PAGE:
There's no denying that FDA advisory panels generally haven't been kind to Amgen (Nasdaq: AMGN) over the past year or so. But the drugmaker last week notched one advisory panel win, and another outcome that could be considered a draw.

Amgen's first positive outcome in recent memory from an FDA advisory panel hearing came Tuesday, after a panel voted unanimously to recommend approval of its immune thrombocytopenic purpura (ITP) treatment, Romiplostim. ITP is the cause of those purple bruises on some elderly people's arms, resulting from low blood platelet count.  

The panel recommendation is nonbinding on the FDA decision scheduled for later this year. Anything is possible in the wild world of the FDA, but such a strong panel recommendation comes in conjunction with a somewhat positive FDA briefing document released prior to the hearing. In that document, the FDA noted, "The data submitted under this [marketing application] indicate that [Romiplostim] therapy is safe and effective" but "current experience (with the drug) may be inadequate to detect important safety concerns."

Almost all unapproved drugs heading into an advisory panel hearing have questions that make their odds for approval mixed. The positive Romiplostim panel hearing raises the chances that it will get approved, and most analysts predict it will bring in several hundred million dollars a year if approved, so place your bets accordingly on the FDA decision and its impact on Amgen's future.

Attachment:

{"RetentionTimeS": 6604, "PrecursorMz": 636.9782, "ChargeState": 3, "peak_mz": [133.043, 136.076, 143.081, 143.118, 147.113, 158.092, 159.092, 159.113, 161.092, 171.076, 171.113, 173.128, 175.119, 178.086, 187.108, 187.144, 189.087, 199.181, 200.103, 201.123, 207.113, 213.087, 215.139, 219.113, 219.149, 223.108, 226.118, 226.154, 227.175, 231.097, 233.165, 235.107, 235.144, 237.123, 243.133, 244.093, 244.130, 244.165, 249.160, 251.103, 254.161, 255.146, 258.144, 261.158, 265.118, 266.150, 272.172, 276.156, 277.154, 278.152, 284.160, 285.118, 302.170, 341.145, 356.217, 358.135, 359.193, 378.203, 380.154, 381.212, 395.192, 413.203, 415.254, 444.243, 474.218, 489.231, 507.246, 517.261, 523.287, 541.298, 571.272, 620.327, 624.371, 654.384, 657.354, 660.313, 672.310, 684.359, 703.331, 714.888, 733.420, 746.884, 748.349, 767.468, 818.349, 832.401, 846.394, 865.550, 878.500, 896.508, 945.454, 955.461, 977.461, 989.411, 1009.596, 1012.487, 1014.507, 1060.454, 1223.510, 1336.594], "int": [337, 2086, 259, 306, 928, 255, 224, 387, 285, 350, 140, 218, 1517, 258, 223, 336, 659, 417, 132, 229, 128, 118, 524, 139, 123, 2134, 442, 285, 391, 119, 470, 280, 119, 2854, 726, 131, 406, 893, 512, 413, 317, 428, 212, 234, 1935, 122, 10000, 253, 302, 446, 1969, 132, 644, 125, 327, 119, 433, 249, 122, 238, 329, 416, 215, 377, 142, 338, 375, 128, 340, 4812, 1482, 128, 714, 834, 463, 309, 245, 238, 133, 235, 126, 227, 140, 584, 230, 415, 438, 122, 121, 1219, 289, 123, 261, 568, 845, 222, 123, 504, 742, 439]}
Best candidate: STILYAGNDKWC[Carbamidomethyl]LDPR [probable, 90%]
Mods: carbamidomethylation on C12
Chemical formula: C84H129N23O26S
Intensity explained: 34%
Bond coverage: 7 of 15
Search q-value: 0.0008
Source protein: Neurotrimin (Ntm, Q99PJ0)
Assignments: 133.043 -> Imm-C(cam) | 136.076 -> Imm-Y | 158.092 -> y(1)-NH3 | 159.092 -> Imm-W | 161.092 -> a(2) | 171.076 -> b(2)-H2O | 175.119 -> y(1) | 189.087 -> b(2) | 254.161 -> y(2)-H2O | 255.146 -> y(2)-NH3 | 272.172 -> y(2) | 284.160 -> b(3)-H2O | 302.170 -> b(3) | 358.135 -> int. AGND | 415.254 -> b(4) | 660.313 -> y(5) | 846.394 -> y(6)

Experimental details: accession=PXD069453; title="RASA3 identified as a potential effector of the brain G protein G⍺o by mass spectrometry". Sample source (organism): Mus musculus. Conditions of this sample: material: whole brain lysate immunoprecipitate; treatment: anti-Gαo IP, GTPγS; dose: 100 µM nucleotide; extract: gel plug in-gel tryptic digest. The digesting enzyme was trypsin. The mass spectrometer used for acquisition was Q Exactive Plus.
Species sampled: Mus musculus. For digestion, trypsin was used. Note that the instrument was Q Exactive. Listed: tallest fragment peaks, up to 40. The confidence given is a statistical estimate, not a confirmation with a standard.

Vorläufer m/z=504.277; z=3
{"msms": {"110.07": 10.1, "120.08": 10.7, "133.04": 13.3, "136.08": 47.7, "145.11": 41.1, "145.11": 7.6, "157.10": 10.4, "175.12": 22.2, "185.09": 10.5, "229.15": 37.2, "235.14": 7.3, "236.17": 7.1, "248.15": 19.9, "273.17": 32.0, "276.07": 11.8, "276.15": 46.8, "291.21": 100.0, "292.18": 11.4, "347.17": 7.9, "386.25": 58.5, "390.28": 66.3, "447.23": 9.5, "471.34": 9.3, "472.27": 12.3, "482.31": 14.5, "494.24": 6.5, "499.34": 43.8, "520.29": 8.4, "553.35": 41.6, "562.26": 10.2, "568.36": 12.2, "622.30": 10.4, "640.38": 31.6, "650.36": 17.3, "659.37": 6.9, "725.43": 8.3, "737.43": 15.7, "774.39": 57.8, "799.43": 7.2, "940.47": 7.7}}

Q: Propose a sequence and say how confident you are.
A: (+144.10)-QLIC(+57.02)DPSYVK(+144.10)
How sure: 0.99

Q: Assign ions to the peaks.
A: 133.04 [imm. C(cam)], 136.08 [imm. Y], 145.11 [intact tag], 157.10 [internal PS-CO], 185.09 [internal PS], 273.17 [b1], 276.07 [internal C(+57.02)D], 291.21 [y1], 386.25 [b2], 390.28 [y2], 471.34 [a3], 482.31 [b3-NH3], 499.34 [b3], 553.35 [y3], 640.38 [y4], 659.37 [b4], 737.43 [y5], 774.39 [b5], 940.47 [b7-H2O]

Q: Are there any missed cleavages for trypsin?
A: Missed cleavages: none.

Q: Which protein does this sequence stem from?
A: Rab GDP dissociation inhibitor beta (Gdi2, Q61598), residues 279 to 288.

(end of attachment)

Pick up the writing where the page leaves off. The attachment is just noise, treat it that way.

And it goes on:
The other Amgen panel hearing was related to its cancer-related anemia drugs, Aranesp and Procrit (marketed by partner Johnson & Johnson (NYSE: JNJ). This was the third advisory panel hearing since 2007 that Amgen has been subjected to over the safety and efficacy of its anemia drugs, after the drugs were found to be associated with poorer outcomes in some cancer patients.

What made this advisory panel hearing potentially so scary for Amgen investors is that nobody knows how far the FDA will further restrict the labels for these drugs, and the advisory panel was convened to discuss what cancer patient populations shouldn't use the drugs.

As expected after a negative study of these drugs' use in head-and-neck cancer came out early last year, the advisory panel did vote to further restrict their use in patients, but also opted to keep them on the market. I won't go so far as to call this second panel hearing a win or a loss for Amgen, that determination will be visible once the FDA decides upon the new label for the drug. But either way, Amgen got at least one win out of the FDA last  week.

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Fool contributor Brian Lawler does not own shares of any company mentioned in this article. The Fool's disclosure policy likes to be printed in purple ink.